Andrew H. Walker, Getty Images Nine days after the deadly tornado that touched…
- Posted on Feb 20th 2010 9:30AM by Stuart Berman
His may not be as familiar a name, but Knopper's 2009 book -- 'Appetite for Self-Destruction: The Spectacular Crash of the Record Industry in the Digital Age' -- will tell attendees much more that they need to know about the music business than yet another panel discussion about blogs and new business models.
Charting the music industry's (mis)fortunes from the disco-era through the MTV-led '80s goldrush and the boy-band bubble of the late-'90s to the post-Napster crash and burn, 'Appetite for Self-Destruction' boasts a cheeky, character-driven narrative that makes it natural fodder for a film adaptation.
As reported last November, the book was optioned by HBO via veteran, Canadian-born producer Bob Cooper (best known for bringing Sam Mendes' 'American Beauty' to the screen). According to Knopper, a first draft of the script -- penned by award-winning playwright Victoria Stewart -- is currently in the works, though how a book that spans 30 years and includes over 200 interview sources will be condensed into a two-hour telefilm is a mystery to the author.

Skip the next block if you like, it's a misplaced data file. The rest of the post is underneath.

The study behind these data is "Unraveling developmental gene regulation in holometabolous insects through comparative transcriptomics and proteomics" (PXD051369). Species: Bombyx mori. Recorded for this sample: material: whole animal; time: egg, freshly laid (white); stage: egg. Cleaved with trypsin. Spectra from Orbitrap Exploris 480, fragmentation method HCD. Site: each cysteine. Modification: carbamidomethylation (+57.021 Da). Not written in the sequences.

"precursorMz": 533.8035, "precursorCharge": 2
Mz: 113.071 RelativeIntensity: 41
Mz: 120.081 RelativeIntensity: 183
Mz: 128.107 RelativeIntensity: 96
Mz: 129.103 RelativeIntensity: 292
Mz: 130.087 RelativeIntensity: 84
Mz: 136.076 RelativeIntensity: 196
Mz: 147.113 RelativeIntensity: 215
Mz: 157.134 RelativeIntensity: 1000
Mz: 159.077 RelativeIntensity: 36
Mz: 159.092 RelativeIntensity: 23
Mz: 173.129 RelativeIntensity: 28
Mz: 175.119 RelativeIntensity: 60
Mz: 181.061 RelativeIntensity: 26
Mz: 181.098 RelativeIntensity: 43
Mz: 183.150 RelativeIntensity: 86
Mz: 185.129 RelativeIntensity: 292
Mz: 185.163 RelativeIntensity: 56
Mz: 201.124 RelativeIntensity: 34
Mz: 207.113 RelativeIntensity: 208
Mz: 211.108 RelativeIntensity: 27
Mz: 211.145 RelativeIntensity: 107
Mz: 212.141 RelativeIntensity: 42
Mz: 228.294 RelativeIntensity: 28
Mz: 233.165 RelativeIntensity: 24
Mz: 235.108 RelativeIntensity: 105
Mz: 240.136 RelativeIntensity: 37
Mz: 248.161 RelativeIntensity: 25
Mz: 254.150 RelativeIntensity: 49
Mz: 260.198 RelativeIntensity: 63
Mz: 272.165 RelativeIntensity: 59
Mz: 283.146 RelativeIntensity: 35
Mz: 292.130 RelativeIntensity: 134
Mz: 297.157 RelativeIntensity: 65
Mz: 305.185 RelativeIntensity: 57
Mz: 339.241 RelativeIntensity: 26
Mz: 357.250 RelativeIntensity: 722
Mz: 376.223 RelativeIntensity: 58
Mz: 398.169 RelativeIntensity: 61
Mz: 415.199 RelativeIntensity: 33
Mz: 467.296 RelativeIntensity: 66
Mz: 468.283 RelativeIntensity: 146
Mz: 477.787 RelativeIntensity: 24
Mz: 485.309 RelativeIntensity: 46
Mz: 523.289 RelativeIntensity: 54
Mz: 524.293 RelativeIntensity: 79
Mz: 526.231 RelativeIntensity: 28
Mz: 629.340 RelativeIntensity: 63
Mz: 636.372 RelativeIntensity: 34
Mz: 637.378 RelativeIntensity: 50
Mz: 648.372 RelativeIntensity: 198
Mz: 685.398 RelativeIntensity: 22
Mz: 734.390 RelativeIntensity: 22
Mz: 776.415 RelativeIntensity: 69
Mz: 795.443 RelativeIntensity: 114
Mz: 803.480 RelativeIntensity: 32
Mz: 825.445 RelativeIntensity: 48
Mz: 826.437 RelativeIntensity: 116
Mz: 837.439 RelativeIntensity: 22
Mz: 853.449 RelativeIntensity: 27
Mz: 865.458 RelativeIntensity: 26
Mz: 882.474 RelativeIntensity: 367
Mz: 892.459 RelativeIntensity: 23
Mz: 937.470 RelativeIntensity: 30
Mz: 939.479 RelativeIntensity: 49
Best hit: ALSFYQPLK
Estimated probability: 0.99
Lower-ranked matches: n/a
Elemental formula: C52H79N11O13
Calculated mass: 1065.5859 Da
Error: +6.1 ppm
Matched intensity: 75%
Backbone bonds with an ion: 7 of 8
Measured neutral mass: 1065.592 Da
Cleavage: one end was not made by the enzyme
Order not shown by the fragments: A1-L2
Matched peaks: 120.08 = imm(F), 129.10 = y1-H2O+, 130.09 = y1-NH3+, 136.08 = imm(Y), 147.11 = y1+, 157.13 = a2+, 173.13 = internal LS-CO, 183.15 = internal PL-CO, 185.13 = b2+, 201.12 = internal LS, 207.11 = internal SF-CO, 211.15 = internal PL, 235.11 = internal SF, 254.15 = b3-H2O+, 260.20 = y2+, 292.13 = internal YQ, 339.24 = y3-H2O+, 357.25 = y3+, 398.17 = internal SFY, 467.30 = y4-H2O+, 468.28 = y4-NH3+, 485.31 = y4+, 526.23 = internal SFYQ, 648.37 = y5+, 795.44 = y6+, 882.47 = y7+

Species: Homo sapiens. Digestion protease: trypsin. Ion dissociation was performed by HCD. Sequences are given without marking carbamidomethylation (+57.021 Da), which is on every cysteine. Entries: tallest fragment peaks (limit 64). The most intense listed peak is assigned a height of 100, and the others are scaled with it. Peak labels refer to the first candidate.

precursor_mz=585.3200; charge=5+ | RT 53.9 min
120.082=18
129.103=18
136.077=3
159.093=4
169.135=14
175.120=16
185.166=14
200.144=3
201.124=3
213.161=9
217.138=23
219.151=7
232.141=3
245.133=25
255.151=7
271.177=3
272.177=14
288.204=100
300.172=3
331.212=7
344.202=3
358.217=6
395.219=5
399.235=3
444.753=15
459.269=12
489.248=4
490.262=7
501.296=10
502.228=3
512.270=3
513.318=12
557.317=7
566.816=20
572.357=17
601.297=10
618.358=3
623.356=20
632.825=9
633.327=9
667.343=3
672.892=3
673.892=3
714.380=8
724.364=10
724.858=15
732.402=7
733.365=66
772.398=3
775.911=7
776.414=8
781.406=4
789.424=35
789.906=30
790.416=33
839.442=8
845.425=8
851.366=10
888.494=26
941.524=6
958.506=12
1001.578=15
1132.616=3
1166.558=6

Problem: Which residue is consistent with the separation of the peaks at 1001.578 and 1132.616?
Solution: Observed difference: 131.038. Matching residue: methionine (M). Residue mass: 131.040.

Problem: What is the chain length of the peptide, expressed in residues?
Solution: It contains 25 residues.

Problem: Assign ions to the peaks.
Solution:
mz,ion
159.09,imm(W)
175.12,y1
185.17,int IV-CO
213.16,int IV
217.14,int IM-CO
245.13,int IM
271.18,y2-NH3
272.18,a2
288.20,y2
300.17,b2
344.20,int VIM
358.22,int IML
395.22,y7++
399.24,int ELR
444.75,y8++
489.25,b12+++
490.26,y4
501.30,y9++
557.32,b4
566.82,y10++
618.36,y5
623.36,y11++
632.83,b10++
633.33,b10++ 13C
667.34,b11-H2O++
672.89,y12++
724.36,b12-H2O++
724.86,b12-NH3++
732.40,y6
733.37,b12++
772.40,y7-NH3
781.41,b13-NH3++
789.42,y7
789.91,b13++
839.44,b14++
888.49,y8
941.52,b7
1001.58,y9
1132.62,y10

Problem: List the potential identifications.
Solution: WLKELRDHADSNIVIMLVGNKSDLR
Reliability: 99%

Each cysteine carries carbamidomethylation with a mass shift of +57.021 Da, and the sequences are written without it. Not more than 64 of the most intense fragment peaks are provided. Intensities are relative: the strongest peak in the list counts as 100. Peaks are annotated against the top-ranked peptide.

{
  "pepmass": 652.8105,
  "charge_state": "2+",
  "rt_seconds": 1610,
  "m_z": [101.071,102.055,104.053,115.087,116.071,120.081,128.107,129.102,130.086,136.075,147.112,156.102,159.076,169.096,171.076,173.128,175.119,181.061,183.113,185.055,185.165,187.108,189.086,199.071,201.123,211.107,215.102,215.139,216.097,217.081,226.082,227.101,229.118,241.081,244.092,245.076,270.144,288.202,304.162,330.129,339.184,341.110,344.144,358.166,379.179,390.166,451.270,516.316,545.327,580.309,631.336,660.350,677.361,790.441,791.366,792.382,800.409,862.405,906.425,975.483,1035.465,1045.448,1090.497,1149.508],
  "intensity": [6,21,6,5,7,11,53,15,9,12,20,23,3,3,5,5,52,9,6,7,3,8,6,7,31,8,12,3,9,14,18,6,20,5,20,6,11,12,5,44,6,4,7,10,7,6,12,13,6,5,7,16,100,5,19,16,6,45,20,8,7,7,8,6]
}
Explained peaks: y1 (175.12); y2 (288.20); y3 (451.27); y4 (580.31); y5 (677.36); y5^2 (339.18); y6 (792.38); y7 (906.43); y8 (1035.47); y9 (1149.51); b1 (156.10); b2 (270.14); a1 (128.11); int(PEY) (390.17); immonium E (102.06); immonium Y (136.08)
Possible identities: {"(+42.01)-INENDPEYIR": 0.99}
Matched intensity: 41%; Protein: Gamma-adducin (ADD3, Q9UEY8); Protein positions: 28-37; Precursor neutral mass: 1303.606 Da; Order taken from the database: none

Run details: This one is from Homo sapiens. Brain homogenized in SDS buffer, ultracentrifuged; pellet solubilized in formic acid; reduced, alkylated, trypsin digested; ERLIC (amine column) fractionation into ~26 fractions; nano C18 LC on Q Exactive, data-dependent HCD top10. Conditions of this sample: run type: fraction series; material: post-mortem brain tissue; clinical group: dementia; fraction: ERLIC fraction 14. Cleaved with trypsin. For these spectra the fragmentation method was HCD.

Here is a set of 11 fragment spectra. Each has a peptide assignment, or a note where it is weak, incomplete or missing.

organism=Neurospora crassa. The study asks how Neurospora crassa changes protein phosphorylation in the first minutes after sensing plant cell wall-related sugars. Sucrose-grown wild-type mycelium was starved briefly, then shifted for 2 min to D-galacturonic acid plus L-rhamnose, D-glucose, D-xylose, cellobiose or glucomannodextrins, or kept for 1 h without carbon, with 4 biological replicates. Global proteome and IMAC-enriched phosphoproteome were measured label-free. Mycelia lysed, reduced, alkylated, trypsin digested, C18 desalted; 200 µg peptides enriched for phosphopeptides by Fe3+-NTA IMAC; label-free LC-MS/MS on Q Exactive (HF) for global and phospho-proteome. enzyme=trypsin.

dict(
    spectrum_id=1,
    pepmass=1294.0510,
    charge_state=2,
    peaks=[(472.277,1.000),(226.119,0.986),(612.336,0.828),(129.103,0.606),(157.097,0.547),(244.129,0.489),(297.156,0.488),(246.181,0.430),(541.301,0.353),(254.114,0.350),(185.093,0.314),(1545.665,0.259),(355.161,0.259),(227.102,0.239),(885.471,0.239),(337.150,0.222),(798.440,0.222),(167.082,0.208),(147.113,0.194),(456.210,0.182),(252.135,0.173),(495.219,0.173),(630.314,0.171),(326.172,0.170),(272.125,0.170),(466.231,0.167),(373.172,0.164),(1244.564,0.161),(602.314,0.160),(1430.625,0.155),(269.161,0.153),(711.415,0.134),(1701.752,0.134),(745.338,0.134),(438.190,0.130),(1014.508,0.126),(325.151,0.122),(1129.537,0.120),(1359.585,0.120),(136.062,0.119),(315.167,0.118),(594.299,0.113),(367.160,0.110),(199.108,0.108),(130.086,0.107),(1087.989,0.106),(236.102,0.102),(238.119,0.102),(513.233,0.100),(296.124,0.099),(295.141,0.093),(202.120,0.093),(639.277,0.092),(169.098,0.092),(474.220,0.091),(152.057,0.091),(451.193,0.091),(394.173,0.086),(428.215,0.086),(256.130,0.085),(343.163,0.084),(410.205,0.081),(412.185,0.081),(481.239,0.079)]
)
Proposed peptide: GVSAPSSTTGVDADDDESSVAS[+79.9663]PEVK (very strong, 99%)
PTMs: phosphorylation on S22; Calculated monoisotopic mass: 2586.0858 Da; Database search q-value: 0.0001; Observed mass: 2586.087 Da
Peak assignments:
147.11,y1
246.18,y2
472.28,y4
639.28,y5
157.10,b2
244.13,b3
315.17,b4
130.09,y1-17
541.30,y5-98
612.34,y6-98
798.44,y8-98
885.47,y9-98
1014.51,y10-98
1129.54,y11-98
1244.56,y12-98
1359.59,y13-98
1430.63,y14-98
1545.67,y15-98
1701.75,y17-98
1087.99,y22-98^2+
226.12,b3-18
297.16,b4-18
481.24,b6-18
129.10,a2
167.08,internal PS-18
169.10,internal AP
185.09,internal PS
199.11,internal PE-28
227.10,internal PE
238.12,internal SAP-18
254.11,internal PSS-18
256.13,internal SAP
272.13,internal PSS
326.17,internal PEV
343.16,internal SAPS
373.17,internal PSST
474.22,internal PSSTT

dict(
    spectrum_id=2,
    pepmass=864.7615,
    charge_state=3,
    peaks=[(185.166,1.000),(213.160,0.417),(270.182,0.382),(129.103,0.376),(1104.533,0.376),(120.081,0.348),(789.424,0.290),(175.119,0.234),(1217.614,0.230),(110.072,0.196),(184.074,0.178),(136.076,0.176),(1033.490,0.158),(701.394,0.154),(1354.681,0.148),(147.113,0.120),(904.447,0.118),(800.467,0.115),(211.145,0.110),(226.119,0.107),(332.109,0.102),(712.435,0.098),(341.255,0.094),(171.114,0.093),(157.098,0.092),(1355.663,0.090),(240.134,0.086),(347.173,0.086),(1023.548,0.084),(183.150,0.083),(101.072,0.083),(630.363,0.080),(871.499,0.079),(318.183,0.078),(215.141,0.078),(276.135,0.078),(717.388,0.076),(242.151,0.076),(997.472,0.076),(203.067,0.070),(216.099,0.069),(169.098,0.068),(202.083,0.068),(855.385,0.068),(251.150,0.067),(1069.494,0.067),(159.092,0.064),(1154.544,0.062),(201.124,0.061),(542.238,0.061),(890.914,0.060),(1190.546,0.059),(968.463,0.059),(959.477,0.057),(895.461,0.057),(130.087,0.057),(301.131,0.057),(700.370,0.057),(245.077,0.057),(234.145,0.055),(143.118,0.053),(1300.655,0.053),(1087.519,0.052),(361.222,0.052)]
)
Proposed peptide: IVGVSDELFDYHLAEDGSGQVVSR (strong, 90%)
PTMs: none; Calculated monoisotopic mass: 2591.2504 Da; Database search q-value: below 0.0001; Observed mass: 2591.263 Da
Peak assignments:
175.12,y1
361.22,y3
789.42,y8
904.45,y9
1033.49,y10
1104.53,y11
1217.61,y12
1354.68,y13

"When I was talking to some scriptwriters early on, they were asking me, 'What movie could you compare this to,' and my first instinct was 'Boogie Nights,' where you had the early porn industry all the way up to the current-day porn industry," Knopper says. "But the key difference there is you had a couple of vivid characters who drove the whole movie, whereas in mine, the characters change.
"The people who were in the industry in 1979 don't exist today, unless you count [Universal Music Group CEO] Doug Morris. But the story doesn't work if you see it through his eyes. My understanding is that they may focus on [former Sony Music boss] Tommy Mottola, in part because he's such a character, and in part because he hasn't written his own book yet, so he can't spin the whole story his way.
"I've talked to Victoria and she's really awesome and she lives in Minneapolis, which strikes me as a plus -- she's not right in L.A., so she's not cynical or jaded. She's smart and won a bunch of awards, so I'm just hitching my wagon to her."
Once the first draft lands, Knopper will have to curb his enthusiasm as he endures the usual hurry-up-and-wait process of revisions, casting and, finally, production. When the film finally surfaces, it won't be a moment too soon.
"Let's just say it'll be a nice payday -- more so than the freelance journalism world that I'm in. I won't have to go to some blog and convince them to pay me seven cents a word."